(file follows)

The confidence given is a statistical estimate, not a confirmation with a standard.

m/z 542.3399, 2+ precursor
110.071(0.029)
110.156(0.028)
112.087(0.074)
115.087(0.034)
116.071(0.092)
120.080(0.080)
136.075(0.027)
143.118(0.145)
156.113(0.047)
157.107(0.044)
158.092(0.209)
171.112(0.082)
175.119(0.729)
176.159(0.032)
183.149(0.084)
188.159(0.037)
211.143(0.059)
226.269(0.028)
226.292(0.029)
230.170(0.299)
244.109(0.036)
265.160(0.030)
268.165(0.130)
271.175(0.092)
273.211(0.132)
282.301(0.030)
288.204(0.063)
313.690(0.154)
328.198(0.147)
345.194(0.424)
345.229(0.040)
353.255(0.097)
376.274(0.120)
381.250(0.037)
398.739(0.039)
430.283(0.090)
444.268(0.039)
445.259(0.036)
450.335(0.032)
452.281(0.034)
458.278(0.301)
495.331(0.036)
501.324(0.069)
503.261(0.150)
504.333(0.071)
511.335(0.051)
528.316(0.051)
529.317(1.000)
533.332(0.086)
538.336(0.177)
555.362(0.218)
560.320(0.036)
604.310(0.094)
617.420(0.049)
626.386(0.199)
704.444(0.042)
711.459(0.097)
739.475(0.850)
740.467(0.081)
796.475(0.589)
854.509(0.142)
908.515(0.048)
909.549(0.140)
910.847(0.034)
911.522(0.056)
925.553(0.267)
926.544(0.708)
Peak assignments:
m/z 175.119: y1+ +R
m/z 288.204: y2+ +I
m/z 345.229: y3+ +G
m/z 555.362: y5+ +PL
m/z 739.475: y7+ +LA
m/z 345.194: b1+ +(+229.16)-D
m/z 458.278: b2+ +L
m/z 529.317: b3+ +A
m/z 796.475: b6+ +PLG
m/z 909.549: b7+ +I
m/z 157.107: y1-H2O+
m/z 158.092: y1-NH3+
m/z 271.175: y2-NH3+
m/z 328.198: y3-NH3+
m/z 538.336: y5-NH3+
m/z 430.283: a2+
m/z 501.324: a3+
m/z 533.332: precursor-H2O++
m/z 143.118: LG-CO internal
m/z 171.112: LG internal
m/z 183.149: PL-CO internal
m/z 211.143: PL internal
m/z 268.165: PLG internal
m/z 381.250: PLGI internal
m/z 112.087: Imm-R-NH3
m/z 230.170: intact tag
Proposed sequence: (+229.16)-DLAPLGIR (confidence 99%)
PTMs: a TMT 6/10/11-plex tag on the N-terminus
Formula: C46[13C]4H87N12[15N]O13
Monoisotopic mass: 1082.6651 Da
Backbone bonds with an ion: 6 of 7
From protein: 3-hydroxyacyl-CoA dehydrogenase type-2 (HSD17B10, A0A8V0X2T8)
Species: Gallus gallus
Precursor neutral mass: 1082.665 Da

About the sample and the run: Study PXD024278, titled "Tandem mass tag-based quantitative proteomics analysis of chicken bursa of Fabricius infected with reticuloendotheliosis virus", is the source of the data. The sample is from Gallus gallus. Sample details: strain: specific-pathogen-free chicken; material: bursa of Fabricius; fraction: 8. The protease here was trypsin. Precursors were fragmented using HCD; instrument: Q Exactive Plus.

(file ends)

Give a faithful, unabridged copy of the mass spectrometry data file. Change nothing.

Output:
The confidence given is a statistical estimate, not a confirmation with a standard.

m/z 542.3399, 2+ precursor
110.071(0.029)
110.156(0.028)
112.087(0.074)
115.087(0.034)
116.071(0.092)
120.080(0.080)
136.075(0.027)
143.118(0.145)
156.113(0.047)
157.107(0.044)
158.092(0.209)
171.112(0.082)
175.119(0.729)
176.159(0.032)
183.149(0.084)
188.159(0.037)
211.143(0.059)
226.269(0.028)
226.292(0.029)
230.170(0.299)
244.109(0.036)
265.160(0.030)
268.165(0.130)
271.175(0.092)
273.211(0.132)
282.301(0.030)
288.204(0.063)
313.690(0.154)
328.198(0.147)
345.194(0.424)
345.229(0.040)
353.255(0.097)
376.274(0.120)
381.250(0.037)
398.739(0.039)
430.283(0.090)
444.268(0.039)
445.259(0.036)
450.335(0.032)
452.281(0.034)
458.278(0.301)
495.331(0.036)
501.324(0.069)
503.261(0.150)
504.333(0.071)
511.335(0.051)
528.316(0.051)
529.317(1.000)
533.332(0.086)
538.336(0.177)
555.362(0.218)
560.320(0.036)
604.310(0.094)
617.420(0.049)
626.386(0.199)
704.444(0.042)
711.459(0.097)
739.475(0.850)
740.467(0.081)
796.475(0.589)
854.509(0.142)
908.515(0.048)
909.549(0.140)
910.847(0.034)
911.522(0.056)
925.553(0.267)
926.544(0.708)
Peak assignments:
m/z 175.119: y1+ +R
m/z 288.204: y2+ +I
m/z 345.229: y3+ +G
m/z 555.362: y5+ +PL
m/z 739.475: y7+ +LA
m/z 345.194: b1+ +(+229.16)-D
m/z 458.278: b2+ +L
m/z 529.317: b3+ +A
m/z 796.475: b6+ +PLG
m/z 909.549: b7+ +I
m/z 157.107: y1-H2O+
m/z 158.092: y1-NH3+
m/z 271.175: y2-NH3+
m/z 328.198: y3-NH3+
m/z 538.336: y5-NH3+
m/z 430.283: a2+
m/z 501.324: a3+
m/z 533.332: precursor-H2O++
m/z 143.118: LG-CO internal
m/z 171.112: LG internal
m/z 183.149: PL-CO internal
m/z 211.143: PL internal
m/z 268.165: PLG internal
m/z 381.250: PLGI internal
m/z 112.087: Imm-R-NH3
m/z 230.170: intact tag
Proposed sequence: (+229.16)-DLAPLGIR (confidence 99%)
PTMs: a TMT 6/10/11-plex tag on the N-terminus
Formula: C46[13C]4H87N12[15N]O13
Monoisotopic mass: 1082.6651 Da
Backbone bonds with an ion: 6 of 7
From protein: 3-hydroxyacyl-CoA dehydrogenase type-2 (HSD17B10, A0A8V0X2T8)
Species: Gallus gallus
Precursor neutral mass: 1082.665 Da

About the sample and the run: Study PXD024278, titled "Tandem mass tag-based quantitative proteomics analysis of chicken bursa of Fabricius infected with reticuloendotheliosis virus", is the source of the data. The sample is from Gallus gallus. Sample details: strain: specific-pathogen-free chicken; material: bursa of Fabricius; fraction: 8. The protease here was trypsin. Precursors were fragmented using HCD; instrument: Q Exactive Plus.